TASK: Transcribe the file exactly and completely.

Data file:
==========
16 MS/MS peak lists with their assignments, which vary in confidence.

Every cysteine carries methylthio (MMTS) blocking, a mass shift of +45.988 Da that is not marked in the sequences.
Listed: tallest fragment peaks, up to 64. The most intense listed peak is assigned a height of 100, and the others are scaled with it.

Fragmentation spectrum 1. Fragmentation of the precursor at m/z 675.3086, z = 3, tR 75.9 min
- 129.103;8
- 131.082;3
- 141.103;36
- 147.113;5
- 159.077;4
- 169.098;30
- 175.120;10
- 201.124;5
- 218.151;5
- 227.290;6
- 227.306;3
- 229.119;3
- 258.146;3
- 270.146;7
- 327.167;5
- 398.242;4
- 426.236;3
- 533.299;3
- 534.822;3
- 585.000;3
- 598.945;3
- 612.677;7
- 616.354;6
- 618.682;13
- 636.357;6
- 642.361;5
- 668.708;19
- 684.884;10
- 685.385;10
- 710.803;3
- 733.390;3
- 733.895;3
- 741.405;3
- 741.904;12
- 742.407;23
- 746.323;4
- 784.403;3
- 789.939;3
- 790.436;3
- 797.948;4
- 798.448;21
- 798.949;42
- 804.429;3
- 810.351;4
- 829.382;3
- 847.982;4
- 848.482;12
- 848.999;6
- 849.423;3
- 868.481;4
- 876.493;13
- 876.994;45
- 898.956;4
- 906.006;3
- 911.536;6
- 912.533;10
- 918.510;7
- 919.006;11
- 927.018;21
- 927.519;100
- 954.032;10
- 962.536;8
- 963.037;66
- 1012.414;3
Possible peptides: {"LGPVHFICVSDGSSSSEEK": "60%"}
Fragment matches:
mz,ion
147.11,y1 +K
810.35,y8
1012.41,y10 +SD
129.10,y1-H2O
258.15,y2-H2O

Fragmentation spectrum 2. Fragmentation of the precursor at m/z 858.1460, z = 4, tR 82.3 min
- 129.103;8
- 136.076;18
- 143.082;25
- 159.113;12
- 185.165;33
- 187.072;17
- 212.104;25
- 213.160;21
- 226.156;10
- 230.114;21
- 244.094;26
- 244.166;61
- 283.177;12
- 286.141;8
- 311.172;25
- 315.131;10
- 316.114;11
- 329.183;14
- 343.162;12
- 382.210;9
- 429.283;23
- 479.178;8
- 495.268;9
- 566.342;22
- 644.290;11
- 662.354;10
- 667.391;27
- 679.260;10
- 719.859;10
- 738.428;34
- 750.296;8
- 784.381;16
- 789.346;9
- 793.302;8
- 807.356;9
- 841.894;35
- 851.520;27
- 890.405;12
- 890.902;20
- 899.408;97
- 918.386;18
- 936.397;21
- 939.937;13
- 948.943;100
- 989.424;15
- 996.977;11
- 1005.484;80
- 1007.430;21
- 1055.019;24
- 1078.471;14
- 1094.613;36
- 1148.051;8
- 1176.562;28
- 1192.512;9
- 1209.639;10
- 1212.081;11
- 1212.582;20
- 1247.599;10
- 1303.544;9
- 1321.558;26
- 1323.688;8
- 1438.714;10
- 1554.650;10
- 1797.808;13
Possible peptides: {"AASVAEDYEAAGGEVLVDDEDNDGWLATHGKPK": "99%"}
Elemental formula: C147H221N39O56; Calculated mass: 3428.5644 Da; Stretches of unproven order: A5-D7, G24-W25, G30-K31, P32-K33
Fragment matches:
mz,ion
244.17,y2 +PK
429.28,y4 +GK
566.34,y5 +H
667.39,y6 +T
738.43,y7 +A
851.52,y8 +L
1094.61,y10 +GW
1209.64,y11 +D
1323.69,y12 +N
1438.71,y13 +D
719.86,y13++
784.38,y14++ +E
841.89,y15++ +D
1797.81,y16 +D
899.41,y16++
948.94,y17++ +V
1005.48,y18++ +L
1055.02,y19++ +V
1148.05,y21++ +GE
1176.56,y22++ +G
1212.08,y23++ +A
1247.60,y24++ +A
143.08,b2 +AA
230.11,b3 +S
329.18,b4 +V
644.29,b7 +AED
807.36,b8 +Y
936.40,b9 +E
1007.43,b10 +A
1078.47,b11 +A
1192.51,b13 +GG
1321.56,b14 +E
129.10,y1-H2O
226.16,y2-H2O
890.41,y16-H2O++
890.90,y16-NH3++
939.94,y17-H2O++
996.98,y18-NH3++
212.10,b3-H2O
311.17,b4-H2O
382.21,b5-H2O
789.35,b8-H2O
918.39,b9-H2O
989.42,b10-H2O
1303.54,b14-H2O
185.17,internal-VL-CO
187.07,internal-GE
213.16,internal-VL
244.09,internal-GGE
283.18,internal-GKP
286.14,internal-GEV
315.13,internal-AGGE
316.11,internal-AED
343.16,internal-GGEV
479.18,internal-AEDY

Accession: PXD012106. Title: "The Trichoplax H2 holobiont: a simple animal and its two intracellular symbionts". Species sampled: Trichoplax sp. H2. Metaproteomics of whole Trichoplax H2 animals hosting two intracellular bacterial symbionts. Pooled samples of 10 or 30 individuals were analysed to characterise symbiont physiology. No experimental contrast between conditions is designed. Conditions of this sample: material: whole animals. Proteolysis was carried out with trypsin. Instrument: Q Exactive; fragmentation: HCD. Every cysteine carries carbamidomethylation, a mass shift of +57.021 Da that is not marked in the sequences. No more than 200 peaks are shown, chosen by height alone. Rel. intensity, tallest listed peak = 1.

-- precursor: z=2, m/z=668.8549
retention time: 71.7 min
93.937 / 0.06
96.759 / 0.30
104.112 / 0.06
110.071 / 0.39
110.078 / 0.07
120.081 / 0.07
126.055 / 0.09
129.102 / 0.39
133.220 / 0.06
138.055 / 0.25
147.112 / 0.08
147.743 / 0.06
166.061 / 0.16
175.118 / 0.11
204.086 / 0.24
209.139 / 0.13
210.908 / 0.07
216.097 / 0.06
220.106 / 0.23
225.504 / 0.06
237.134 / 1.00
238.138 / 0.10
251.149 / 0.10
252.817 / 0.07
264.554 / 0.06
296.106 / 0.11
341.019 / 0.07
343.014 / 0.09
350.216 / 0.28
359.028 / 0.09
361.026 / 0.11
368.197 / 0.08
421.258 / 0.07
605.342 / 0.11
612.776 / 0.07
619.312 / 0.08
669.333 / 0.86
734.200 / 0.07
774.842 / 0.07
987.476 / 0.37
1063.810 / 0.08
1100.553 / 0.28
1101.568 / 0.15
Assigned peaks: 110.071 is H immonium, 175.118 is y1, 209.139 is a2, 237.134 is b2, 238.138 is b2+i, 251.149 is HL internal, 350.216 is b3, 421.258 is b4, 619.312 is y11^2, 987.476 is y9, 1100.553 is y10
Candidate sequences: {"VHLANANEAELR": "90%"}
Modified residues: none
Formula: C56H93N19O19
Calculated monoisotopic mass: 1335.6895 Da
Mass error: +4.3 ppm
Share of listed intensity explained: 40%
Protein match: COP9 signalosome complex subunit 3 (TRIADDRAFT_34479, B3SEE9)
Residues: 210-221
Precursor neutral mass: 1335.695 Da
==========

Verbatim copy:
16 MS/MS peak lists with their assignments, which vary in confidence.

Every cysteine carries methylthio (MMTS) blocking, a mass shift of +45.988 Da that is not marked in the sequences.
Listed: tallest fragment peaks, up to 64. The most intense listed peak is assigned a height of 100, and the others are scaled with it.

Fragmentation spectrum 1. Fragmentation of the precursor at m/z 675.3086, z = 3, tR 75.9 min
- 129.103;8
- 131.082;3
- 141.103;36
- 147.113;5
- 159.077;4
- 169.098;30
- 175.120;10
- 201.124;5
- 218.151;5
- 227.290;6
- 227.306;3
- 229.119;3
- 258.146;3
- 270.146;7
- 327.167;5
- 398.242;4
- 426.236;3
- 533.299;3
- 534.822;3
- 585.000;3
- 598.945;3
- 612.677;7
- 616.354;6
- 618.682;13
- 636.357;6
- 642.361;5
- 668.708;19
- 684.884;10
- 685.385;10
- 710.803;3
- 733.390;3
- 733.895;3
- 741.405;3
- 741.904;12
- 742.407;23
- 746.323;4
- 784.403;3
- 789.939;3
- 790.436;3
- 797.948;4
- 798.448;21
- 798.949;42
- 804.429;3
- 810.351;4
- 829.382;3
- 847.982;4
- 848.482;12
- 848.999;6
- 849.423;3
- 868.481;4
- 876.493;13
- 876.994;45
- 898.956;4
- 906.006;3
- 911.536;6
- 912.533;10
- 918.510;7
- 919.006;11
- 927.018;21
- 927.519;100
- 954.032;10
- 962.536;8
- 963.037;66
- 1012.414;3
Possible peptides: {"LGPVHFICVSDGSSSSEEK": "60%"}
Fragment matches:
mz,ion
147.11,y1 +K
810.35,y8
1012.41,y10 +SD
129.10,y1-H2O
258.15,y2-H2O

Fragmentation spectrum 2. Fragmentation of the precursor at m/z 858.1460, z = 4, tR 82.3 min
- 129.103;8
- 136.076;18
- 143.082;25
- 159.113;12
- 185.165;33
- 187.072;17
- 212.104;25
- 213.160;21
- 226.156;10
- 230.114;21
- 244.094;26
- 244.166;61
- 283.177;12
- 286.141;8
- 311.172;25
- 315.131;10
- 316.114;11
- 329.183;14
- 343.162;12
- 382.210;9
- 429.283;23
- 479.178;8
- 495.268;9
- 566.342;22
- 644.290;11
- 662.354;10
- 667.391;27
- 679.260;10
- 719.859;10
- 738.428;34
- 750.296;8
- 784.381;16
- 789.346;9
- 793.302;8
- 807.356;9
- 841.894;35
- 851.520;27
- 890.405;12
- 890.902;20
- 899.408;97
- 918.386;18
- 936.397;21
- 939.937;13
- 948.943;100
- 989.424;15
- 996.977;11
- 1005.484;80
- 1007.430;21
- 1055.019;24
- 1078.471;14
- 1094.613;36
- 1148.051;8
- 1176.562;28
- 1192.512;9
- 1209.639;10
- 1212.081;11
- 1212.582;20
- 1247.599;10
- 1303.544;9
- 1321.558;26
- 1323.688;8
- 1438.714;10
- 1554.650;10
- 1797.808;13
Possible peptides: {"AASVAEDYEAAGGEVLVDDEDNDGWLATHGKPK": "99%"}
Elemental formula: C147H221N39O56; Calculated mass: 3428.5644 Da; Stretches of unproven order: A5-D7, G24-W25, G30-K31, P32-K33
Fragment matches:
mz,ion
244.17,y2 +PK
429.28,y4 +GK
566.34,y5 +H
667.39,y6 +T
738.43,y7 +A
851.52,y8 +L
1094.61,y10 +GW
1209.64,y11 +D
1323.69,y12 +N
1438.71,y13 +D
719.86,y13++
784.38,y14++ +E
841.89,y15++ +D
1797.81,y16 +D
899.41,y16++
948.94,y17++ +V
1005.48,y18++ +L
1055.02,y19++ +V
1148.05,y21++ +GE
1176.56,y22++ +G
1212.08,y23++ +A
1247.60,y24++ +A
143.08,b2 +AA
230.11,b3 +S
329.18,b4 +V
644.29,b7 +AED
807.36,b8 +Y
936.40,b9 +E
1007.43,b10 +A
1078.47,b11 +A
1192.51,b13 +GG
1321.56,b14 +E
129.10,y1-H2O
226.16,y2-H2O
890.41,y16-H2O++
890.90,y16-NH3++
939.94,y17-H2O++
996.98,y18-NH3++
212.10,b3-H2O
311.17,b4-H2O
382.21,b5-H2O
789.35,b8-H2O
918.39,b9-H2O
989.42,b10-H2O
1303.54,b14-H2O
185.17,internal-VL-CO
187.07,internal-GE
213.16,internal-VL
244.09,internal-GGE
283.18,internal-GKP
286.14,internal-GEV
315.13,internal-AGGE
316.11,internal-AED
343.16,internal-GGEV
479.18,internal-AEDY

Accession: PXD012106. Title: "The Trichoplax H2 holobiont: a simple animal and its two intracellular symbionts". Species sampled: Trichoplax sp. H2. Metaproteomics of whole Trichoplax H2 animals hosting two intracellular bacterial symbionts. Pooled samples of 10 or 30 individuals were analysed to characterise symbiont physiology. No experimental contrast between conditions is designed. Conditions of this sample: material: whole animals. Proteolysis was carried out with trypsin. Instrument: Q Exactive; fragmentation: HCD. Every cysteine carries carbamidomethylation, a mass shift of +57.021 Da that is not marked in the sequences. No more than 200 peaks are shown, chosen by height alone. Rel. intensity, tallest listed peak = 1.

-- precursor: z=2, m/z=668.8549
retention time: 71.7 min
93.937 / 0.06
96.759 / 0.30
104.112 / 0.06
110.071 / 0.39
110.078 / 0.07
120.081 / 0.07
126.055 / 0.09
129.102 / 0.39
133.220 / 0.06
138.055 / 0.25
147.112 / 0.08
147.743 / 0.06
166.061 / 0.16
175.118 / 0.11
204.086 / 0.24
209.139 / 0.13
210.908 / 0.07
216.097 / 0.06
220.106 / 0.23
225.504 / 0.06
237.134 / 1.00
238.138 / 0.10
251.149 / 0.10
252.817 / 0.07
264.554 / 0.06
296.106 / 0.11
341.019 / 0.07
343.014 / 0.09
350.216 / 0.28
359.028 / 0.09
361.026 / 0.11
368.197 / 0.08
421.258 / 0.07
605.342 / 0.11
612.776 / 0.07
619.312 / 0.08
669.333 / 0.86
734.200 / 0.07
774.842 / 0.07
987.476 / 0.37
1063.810 / 0.08
1100.553 / 0.28
1101.568 / 0.15
Assigned peaks: 110.071 is H immonium, 175.118 is y1, 209.139 is a2, 237.134 is b2, 238.138 is b2+i, 251.149 is HL internal, 350.216 is b3, 421.258 is b4, 619.312 is y11^2, 987.476 is y9, 1100.553 is y10
Candidate sequences: {"VHLANANEAELR": "90%"}
Modified residues: none
Formula: C56H93N19O19
Calculated monoisotopic mass: 1335.6895 Da
Mass error: +4.3 ppm
Share of listed intensity explained: 40%
Protein match: COP9 signalosome complex subunit 3 (TRIADDRAFT_34479, B3SEE9)
Residues: 210-221
Precursor neutral mass: 1335.695 Da